Postgres has a rich set of features, even when working everyday with it you may not discover all it has to offer. In hopes of learning some new features that I didn’t know about myself as well as seeing what small gems people found joy in I tweeted out to see what people came back from. The response was impressive, and rather than have it lost into ether of twitter I’m capturing some of the responses here along with some resources many of the features.
- @listrophy -
$ brew postgresql-update database
- Though personally I prefer Postgres.app ;)
- @pat_shaugnessy - ltree
- Pat has a great post that walks through ltree
- @billyfung - citext
- A really handy datatype for case insensitive text
- @eeeebbbbrrrr - date math with intervals
- I couldn’t agree more on this one, working with time in Postgres is the easiest time I’ve every had
- @DataMiller - The jsonb datatype and lateral joins
- I’d argue it’s hard to claim now JSONB is a hidden gem, but lateral joins are certain a great one
- @ideasasylum - row_number() over(partition http://orders.site_id order by orders.created_at)
- Window functions are definitely a handy feature was my hidden (to me) discovery this week
- @franckverrot - Index access method, and custom FDWs
- @jonjensen0 - Set-returning functions and custom aggregate functions can be very helpful.
- @ascherbaum - psql -x
- Psql is indeed awesome and can be well tuned
- @Abstr_ct - The fact that the docs are fantastic and all hidden gems are actually readily available. Oh, and pl/brainfuck obviously
- @Halpin_IO - Subnetting and network operations
- @jkatz05 - Replication slots, both physical and logical. They’ve made setting up replication infinitely easier. And range types. Because they’re awesome.
- @petereisentraut - Unicode table borders
- @_avichalp Notify/listen
- @simonw - The fact that GIN indices can make LIKE queries run fast even if the % isn’t just at the end of the string
- @javisantana - it has a statistics system to plan queries that can be used by the user when accuracy does not matter, for example, use “explain select * from table” to replace count() or use “_postgis_selectivity” to know how many points fall into a bbox.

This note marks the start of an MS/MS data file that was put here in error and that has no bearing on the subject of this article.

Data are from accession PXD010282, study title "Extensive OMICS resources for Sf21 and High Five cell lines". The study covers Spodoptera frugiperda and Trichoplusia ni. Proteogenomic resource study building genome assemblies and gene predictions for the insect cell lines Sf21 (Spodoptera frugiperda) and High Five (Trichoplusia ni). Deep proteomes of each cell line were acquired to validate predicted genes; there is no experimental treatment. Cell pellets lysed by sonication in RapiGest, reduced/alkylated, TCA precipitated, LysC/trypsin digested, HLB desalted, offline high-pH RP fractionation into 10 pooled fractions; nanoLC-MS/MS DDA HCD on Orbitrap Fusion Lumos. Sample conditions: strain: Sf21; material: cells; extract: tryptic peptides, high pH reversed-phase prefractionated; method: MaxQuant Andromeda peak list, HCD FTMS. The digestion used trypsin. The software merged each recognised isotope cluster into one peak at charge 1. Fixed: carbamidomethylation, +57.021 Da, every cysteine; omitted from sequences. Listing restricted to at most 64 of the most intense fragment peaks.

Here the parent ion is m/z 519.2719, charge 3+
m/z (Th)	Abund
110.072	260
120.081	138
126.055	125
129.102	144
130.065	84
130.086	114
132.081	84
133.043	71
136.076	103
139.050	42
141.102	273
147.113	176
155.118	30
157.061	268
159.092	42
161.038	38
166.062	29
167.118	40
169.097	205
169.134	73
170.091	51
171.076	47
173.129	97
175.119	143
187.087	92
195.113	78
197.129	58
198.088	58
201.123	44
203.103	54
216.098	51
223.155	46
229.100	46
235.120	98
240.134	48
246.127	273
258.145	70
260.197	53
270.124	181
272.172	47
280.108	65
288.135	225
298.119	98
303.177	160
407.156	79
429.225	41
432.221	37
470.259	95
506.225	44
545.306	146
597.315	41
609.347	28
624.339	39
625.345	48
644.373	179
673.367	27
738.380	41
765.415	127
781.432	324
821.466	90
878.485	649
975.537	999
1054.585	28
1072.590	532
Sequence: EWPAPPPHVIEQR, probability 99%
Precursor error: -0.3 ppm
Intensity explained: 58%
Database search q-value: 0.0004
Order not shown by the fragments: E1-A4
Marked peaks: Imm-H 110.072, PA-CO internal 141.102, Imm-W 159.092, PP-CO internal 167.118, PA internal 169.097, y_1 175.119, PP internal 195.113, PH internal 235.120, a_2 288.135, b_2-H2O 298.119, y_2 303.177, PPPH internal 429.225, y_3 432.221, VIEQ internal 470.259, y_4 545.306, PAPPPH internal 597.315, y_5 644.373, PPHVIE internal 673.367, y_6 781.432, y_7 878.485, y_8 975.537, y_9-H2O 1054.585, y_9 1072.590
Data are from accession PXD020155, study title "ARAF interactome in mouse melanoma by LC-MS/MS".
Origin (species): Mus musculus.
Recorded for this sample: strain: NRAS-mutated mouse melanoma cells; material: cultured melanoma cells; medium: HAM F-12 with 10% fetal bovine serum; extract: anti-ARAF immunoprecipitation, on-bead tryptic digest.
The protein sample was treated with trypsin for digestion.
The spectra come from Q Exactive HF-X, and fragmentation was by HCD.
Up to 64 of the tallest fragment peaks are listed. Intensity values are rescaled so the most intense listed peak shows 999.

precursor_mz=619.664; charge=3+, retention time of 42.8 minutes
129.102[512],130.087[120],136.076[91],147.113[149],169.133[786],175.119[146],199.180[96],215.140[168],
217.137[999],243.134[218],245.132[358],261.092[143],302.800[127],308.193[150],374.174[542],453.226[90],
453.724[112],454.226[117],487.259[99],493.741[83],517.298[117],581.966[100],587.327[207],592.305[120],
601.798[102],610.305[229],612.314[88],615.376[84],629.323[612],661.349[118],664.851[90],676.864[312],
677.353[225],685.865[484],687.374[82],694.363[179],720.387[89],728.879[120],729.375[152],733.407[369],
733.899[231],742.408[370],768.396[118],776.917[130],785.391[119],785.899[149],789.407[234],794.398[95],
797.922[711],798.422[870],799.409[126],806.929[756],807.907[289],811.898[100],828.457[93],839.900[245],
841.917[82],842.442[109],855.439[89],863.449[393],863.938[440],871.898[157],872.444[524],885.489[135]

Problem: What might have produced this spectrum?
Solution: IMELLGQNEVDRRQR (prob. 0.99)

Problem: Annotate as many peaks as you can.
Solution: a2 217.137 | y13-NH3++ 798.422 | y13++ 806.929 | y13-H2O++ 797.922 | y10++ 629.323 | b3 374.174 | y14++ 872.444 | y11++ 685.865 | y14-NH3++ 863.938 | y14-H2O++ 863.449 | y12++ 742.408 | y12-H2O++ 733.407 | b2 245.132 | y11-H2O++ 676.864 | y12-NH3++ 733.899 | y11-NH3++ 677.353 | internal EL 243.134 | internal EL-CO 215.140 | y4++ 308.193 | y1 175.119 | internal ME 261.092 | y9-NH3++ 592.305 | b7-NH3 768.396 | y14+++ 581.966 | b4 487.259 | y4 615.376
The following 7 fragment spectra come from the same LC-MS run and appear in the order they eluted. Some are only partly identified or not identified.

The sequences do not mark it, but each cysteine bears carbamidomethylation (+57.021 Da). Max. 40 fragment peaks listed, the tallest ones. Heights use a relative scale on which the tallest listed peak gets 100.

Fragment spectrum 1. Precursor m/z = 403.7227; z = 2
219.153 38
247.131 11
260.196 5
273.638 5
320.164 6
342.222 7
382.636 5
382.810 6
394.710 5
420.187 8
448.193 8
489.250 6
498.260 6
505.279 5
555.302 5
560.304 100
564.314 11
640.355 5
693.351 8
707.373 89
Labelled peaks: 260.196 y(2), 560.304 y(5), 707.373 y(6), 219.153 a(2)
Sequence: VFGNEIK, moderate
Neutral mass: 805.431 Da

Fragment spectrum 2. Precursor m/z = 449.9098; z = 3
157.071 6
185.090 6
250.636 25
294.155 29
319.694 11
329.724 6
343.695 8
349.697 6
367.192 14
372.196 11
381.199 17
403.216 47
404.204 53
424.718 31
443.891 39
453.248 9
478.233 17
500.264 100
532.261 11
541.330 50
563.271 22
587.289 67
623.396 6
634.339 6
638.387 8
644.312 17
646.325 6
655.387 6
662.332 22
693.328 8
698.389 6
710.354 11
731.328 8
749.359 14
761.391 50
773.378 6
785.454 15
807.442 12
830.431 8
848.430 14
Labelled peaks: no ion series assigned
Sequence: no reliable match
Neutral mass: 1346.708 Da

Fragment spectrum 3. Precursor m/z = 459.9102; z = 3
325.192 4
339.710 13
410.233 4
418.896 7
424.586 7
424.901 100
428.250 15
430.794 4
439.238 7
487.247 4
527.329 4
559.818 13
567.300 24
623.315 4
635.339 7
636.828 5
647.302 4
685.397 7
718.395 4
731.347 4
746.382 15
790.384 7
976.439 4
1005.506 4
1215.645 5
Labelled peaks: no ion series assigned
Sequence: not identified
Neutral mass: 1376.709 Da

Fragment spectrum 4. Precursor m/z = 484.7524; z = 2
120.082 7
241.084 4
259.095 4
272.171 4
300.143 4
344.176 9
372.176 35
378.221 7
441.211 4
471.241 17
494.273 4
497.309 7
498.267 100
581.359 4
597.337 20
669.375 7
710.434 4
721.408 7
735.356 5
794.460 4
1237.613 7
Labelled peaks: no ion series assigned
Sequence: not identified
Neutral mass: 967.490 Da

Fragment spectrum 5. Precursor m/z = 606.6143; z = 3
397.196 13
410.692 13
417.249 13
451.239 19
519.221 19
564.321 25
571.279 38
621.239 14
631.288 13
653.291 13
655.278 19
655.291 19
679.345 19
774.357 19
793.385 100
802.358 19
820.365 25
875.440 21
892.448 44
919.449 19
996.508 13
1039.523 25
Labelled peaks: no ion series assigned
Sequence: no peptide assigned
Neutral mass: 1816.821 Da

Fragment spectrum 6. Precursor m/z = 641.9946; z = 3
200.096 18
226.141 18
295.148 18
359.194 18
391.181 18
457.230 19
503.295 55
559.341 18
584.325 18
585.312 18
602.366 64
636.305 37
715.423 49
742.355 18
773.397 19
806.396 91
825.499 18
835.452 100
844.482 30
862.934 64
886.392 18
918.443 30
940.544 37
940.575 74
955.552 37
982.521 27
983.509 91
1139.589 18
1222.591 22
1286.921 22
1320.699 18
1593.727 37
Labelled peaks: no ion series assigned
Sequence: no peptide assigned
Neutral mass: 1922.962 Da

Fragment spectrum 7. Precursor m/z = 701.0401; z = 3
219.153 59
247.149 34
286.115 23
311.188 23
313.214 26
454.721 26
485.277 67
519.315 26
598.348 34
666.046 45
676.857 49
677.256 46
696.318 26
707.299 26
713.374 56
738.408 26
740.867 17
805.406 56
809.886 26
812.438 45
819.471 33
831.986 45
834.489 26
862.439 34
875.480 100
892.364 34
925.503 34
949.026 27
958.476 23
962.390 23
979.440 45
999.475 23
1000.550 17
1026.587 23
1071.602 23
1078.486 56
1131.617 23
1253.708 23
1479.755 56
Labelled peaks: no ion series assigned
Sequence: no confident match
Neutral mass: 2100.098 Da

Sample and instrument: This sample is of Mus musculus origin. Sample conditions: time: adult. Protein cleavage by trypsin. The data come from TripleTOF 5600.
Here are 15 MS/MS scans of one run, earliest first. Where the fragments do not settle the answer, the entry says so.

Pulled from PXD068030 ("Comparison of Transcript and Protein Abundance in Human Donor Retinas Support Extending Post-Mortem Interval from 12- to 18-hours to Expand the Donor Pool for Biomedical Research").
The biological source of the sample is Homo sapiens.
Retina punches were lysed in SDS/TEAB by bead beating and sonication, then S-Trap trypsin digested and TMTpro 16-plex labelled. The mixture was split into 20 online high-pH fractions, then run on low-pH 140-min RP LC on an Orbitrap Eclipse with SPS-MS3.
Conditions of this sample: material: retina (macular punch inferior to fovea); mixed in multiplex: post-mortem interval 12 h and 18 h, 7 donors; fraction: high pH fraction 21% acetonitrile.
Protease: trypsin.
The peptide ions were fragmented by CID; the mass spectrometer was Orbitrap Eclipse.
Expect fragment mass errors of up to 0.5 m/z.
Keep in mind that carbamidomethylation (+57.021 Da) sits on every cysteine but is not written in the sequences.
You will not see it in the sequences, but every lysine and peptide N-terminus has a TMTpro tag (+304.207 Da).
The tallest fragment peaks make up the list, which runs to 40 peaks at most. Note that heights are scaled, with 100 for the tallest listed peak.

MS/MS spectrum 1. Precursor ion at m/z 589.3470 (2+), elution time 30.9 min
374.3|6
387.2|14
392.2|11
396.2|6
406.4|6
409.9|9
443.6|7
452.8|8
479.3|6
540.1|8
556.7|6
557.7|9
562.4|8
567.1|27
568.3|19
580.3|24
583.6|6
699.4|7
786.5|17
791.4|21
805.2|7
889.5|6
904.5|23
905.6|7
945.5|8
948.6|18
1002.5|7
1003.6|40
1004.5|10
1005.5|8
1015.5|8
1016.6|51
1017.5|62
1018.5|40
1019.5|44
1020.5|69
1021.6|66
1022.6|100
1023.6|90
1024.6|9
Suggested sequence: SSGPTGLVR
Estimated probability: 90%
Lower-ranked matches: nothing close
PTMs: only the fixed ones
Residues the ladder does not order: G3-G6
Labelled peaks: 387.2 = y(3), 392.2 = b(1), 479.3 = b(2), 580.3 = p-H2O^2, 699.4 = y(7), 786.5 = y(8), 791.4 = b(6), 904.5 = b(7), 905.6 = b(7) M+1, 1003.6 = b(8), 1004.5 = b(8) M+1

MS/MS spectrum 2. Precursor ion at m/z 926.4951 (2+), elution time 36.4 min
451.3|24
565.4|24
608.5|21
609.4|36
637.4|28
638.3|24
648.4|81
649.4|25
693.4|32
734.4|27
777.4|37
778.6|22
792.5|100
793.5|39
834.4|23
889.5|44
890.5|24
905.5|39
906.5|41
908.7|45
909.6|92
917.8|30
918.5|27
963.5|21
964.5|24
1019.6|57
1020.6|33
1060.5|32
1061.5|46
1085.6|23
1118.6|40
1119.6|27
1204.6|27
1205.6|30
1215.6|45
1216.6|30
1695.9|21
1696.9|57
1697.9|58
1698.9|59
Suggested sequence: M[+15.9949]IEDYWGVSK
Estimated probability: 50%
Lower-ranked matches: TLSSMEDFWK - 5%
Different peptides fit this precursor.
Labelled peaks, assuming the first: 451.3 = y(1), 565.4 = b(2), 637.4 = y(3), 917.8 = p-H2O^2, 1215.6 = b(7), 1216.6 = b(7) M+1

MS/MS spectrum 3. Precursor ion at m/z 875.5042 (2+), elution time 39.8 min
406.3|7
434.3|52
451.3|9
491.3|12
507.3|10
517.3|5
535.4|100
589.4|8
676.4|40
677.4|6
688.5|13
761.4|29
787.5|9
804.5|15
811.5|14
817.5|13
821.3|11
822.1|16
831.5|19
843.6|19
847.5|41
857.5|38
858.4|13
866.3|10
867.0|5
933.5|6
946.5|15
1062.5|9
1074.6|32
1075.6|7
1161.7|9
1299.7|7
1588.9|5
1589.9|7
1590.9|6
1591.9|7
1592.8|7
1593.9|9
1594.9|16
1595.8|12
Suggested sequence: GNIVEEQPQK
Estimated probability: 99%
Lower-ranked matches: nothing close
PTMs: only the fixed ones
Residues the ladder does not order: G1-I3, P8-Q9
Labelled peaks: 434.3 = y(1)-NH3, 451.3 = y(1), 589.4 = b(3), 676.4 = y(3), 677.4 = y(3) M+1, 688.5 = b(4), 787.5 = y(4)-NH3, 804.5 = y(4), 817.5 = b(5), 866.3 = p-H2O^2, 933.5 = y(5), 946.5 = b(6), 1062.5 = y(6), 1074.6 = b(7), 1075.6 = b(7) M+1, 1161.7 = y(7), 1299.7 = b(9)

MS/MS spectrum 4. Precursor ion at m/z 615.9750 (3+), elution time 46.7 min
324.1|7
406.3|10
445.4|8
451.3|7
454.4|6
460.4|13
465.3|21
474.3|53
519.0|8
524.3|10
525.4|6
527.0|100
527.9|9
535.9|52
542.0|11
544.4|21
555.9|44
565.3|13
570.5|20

- @l_avrot - The fact that we can use vim editor in psql
- @mashd - Logical decoding for change data capture.
- @4thdoctor_scarf - the MVCC. If I had a penny per each time I’ve explained how really works, I’ll be a millionaire now :)
- @docteur_klein - \timing in psql
- @thibaut_barrere - From times to times I find foreign data wrapper with CSV files very helpful (& easy to setup with Ruby’s Sequel library) https://gist.github.com/thbar/0093ee54c5a61aa5a0c5a4737fc3bd45
- @steve_touw - Foreign data wrappers
- @roimartinez_gis - Clearly aggregate functions make live very simple :) .
- @whalesalad - select where datetime > yesterday and other natural language time queries.
- @pwramsey - At the hacker level: hooks. So many cool hooks, and finding them, a bit of an easter egg hunt.
- @pwramsey - At the user level: the quality and breadth of tsearch still feels radically under appreciated; same for ranges.
- @TomCiopp - PostGIS / PgRouting
- @peterbe - psql -l
- @jbrancha - In psql, setting ‘\x auto’ so that wide table results get displayed vertically!
- @westermanndanie -
Well that was quite the list. And I’m sure we’ve only scratched the surface. Have something not on the list that you feel like classifies as a hidden gem? Lets hear about it
If you’re looking for a deeper resource on Postgres I recommend the book The Art of PostgreSQL. It is by a personal friend that has aimed to create the definitive guide to Postgres, from a developer perspective. If you use code CRAIG15 you’ll receive 15% off as well.